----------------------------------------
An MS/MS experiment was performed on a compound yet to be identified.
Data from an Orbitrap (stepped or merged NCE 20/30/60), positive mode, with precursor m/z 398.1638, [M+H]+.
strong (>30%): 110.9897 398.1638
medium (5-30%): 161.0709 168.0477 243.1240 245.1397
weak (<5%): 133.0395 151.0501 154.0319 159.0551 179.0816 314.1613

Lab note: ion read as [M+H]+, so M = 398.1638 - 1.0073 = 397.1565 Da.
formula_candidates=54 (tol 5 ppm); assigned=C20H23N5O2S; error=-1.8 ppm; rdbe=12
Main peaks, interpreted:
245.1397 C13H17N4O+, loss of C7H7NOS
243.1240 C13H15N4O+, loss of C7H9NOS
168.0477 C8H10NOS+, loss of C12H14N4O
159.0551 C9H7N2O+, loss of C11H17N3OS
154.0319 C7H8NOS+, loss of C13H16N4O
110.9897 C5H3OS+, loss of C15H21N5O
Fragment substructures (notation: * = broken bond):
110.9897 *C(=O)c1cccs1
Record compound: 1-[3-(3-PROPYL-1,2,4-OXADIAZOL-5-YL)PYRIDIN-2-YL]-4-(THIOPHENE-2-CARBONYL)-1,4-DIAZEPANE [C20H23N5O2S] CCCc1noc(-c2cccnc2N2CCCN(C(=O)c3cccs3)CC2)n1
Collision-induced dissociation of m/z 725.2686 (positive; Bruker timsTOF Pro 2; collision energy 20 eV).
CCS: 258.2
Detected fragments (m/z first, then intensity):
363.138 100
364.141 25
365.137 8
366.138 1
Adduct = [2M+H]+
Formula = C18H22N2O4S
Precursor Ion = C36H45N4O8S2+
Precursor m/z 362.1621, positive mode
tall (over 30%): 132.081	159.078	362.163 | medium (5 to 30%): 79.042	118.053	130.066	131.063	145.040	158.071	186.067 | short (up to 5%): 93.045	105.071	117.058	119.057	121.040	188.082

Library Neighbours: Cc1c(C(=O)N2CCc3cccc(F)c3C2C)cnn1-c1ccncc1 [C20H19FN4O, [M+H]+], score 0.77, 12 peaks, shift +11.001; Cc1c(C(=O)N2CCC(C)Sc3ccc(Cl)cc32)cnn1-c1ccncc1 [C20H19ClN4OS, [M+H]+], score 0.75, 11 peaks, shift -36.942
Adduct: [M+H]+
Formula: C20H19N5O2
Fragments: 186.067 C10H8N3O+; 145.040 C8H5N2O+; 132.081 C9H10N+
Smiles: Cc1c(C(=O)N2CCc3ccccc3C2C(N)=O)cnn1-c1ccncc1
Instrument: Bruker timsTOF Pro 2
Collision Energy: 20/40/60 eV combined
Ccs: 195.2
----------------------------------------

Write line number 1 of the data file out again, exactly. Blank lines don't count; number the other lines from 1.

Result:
An MS/MS experiment was performed on a compound yet to be identified.